American Outdoor Brands 'messy' inventory situation called 'concerning'

Convention goers look at weapons at the Smith and Wesson booth last April at the 2015 NRA Annual Convention in Nashville, Tennessee. (Photo: Karen Bleier/AFP/Getty Images)

Convention goers look at weapons at the Smith & Wesson booth last April at the 2015 NRA Annual Convention in Nashville, Tennessee. (Photo: Karen Bleier/AFP/Getty Images)

American Outdoor Brands, the holding company for Smith & Wesson, isn’t selling product fast enough for some investors — raising doubts about the validity of the company’s forecasted profits in 2018.

In June, the “rugged outdoors” conglomerate — which includes Smith & Wesson among its portfolio of brands — announced record-breaking profit for 2017 topping $903 million. Despite this, the company’s top executives said extra inventory and a promotion-heavy environment would eat into first and second quarter revenue, depressing the 2018 total to roughly $750 million.

“I understand the firearms industry is very cyclical and that it isn’t realistic to expect a company in that industry to grow revenue impressively in a perfect upward trajectory every year,” said Kevin Mackie, a self-described long-term buy-and-hold investor who writes for Seeking Alpha. “Nonetheless, and in light of heavy acquisition activity by AOBC of late, I believe that low of guidance points to more than cyclical or even political headwinds.”

Mackie analyzed AOBC’s inventory trends beginning in third quarter 2016 and found, despite a decrease in demand, the company continued making new products at a compounded quarterly rate of 11.76 percent. Worse yet, Mackie argues, AOBC’s stock of raw materials and “works in progress” remain flat while the inventory has doubled.

“In a healthy company, you want to see the opposite, where raw materials and works in process go up but finished goods stays flat. This shows that demand is strong, that in spite of increased production there is no stockpiling of aging inventory,” he said in an article published Sunday. “But at AOBC currently, inventory is ballooning.”

Mackie — like many other industry analysts — blames the election for the inventory overload: when Hillary Clinton didn’t bring her gun control agenda to the White House, an oversupply of firearms, ammunition and accessories were left unsold.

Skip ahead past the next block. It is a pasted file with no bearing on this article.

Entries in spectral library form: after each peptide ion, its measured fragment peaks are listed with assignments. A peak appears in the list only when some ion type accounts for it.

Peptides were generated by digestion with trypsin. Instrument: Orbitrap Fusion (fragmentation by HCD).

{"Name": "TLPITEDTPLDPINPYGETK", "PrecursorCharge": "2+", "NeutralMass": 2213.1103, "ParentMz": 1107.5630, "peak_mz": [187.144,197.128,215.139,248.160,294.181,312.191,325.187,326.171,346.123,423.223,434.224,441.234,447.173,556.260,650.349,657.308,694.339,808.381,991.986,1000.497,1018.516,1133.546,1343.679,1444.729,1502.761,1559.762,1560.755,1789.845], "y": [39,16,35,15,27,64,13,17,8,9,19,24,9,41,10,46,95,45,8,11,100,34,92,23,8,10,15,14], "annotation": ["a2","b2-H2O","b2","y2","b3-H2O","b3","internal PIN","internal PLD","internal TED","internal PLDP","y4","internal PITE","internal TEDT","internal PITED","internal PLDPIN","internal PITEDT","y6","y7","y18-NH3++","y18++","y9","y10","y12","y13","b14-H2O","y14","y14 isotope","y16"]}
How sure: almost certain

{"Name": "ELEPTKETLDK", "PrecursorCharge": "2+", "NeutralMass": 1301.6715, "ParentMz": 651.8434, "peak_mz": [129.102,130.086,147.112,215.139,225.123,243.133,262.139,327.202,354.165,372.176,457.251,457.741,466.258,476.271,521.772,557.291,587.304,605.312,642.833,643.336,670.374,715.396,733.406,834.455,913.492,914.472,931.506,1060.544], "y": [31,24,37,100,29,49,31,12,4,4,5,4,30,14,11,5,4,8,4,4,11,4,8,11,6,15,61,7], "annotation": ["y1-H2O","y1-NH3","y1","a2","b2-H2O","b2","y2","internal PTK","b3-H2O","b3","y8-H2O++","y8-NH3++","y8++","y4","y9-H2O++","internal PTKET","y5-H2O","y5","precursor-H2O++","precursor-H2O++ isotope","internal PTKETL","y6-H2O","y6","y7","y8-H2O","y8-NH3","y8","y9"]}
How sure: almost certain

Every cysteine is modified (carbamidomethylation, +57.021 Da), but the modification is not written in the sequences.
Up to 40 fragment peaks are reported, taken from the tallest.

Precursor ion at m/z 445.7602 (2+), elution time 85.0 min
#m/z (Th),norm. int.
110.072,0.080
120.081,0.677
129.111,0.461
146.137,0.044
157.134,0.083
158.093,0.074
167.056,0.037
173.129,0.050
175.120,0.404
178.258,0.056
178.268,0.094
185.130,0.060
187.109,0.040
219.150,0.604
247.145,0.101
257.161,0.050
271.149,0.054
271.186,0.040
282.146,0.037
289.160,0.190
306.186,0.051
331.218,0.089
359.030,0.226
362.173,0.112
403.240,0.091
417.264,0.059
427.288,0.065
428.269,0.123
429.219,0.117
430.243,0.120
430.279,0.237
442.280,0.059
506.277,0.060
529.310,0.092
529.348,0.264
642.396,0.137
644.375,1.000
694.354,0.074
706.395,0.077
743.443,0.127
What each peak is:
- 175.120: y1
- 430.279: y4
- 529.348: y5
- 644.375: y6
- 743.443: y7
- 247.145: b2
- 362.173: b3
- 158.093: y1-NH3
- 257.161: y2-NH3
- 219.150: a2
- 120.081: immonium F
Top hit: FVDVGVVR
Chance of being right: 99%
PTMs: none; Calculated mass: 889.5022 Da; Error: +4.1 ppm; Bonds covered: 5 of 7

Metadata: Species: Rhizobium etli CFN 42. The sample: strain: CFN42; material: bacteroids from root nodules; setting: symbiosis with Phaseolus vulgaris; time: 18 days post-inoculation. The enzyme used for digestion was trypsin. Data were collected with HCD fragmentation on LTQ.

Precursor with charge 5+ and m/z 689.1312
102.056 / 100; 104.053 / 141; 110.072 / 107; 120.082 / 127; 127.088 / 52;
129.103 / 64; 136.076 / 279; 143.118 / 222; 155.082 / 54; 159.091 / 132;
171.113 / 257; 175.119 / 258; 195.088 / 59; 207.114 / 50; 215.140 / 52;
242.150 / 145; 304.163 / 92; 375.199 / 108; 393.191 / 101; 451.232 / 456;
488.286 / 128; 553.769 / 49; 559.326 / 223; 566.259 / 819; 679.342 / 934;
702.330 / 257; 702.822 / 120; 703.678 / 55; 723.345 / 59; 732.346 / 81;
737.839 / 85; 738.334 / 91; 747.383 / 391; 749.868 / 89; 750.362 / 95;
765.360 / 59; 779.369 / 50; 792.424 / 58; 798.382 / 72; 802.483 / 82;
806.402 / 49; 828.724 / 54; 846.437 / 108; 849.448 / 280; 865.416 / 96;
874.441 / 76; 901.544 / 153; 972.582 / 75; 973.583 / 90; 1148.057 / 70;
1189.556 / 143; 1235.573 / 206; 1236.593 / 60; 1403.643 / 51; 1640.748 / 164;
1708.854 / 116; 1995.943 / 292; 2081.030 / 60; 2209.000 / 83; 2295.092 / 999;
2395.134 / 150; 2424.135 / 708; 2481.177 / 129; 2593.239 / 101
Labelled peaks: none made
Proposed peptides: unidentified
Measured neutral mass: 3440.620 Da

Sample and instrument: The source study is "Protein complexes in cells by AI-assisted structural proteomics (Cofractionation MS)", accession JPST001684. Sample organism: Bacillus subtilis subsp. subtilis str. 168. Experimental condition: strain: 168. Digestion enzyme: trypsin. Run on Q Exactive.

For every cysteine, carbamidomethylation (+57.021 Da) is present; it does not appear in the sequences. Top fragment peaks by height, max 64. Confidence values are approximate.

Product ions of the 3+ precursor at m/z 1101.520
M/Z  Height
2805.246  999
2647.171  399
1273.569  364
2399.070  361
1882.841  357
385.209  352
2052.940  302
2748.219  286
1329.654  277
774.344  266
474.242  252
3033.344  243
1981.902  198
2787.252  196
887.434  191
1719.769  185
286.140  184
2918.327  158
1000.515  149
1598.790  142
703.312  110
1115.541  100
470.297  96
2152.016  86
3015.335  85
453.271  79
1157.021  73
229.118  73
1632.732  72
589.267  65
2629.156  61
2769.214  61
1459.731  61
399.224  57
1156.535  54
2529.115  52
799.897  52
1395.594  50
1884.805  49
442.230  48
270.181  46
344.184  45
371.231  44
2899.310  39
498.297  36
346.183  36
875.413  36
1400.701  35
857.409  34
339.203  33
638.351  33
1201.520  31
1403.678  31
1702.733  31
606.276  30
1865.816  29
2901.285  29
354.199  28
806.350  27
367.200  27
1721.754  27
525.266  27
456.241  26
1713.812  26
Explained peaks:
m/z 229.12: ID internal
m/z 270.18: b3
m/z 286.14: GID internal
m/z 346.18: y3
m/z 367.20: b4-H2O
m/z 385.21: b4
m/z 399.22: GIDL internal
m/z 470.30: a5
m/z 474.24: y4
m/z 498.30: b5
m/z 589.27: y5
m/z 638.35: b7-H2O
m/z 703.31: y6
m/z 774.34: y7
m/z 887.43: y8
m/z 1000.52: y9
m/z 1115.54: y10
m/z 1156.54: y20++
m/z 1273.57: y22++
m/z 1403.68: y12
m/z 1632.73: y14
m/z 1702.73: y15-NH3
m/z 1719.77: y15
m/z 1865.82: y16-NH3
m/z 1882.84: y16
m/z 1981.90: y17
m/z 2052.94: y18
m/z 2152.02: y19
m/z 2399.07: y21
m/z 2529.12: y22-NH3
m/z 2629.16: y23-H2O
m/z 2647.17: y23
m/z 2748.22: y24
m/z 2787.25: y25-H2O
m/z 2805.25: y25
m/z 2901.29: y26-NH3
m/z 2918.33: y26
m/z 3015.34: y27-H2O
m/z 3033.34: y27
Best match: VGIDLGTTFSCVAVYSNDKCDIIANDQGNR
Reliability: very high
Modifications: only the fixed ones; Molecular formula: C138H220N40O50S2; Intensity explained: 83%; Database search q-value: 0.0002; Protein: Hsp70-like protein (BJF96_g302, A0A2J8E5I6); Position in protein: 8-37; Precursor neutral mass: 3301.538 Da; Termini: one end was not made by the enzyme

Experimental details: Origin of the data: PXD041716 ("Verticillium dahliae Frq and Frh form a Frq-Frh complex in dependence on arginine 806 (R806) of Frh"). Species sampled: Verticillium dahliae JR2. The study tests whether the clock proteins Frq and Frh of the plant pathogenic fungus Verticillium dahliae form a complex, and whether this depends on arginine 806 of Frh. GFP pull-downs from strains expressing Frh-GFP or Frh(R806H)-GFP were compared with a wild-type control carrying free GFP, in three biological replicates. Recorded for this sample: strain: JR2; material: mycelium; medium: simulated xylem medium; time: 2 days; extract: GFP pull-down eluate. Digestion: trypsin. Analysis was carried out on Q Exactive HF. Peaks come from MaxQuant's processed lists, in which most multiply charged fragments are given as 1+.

But, he says, the political fallout hasn’t discouraged AOBC from ramping up production, teasing new products and acquiring more brands — including Gemini Technologies and Bubba Blade, both within the last month.

“This is a messy recipe, and I fear severe discounts, write-downs, write-offs, and margin contractions in coming quarters,” Mackie said. “Are the promos being done to increase market share, or is the company getting desperate to unload aging inventory?”

“Are they being honest about things, or are they trying to hide a dire situation? Considering the low guidance given for 2018, I am inclined to believe the latter,” he concluded.

Not all investors see AOBC’s recent moves this way, however, with Motley Fool contributor Rich Duprey praising the company’s foresight for entering into the suppressor market with Gemtech.

“Although American Outdoor Brands didn’t say how much it paid for Gemtech, it was probably at a discounted price,” he said in an article published Sunday. “If the Hearing Protection Act does get approved, it ought to open the floodgates of pent-up demand as well as introduce more gun enthusiasts into the market. By acquiring one of the leaders in the field now, American Outdoor Brands is making sure it will make a lot of noise when it happens.”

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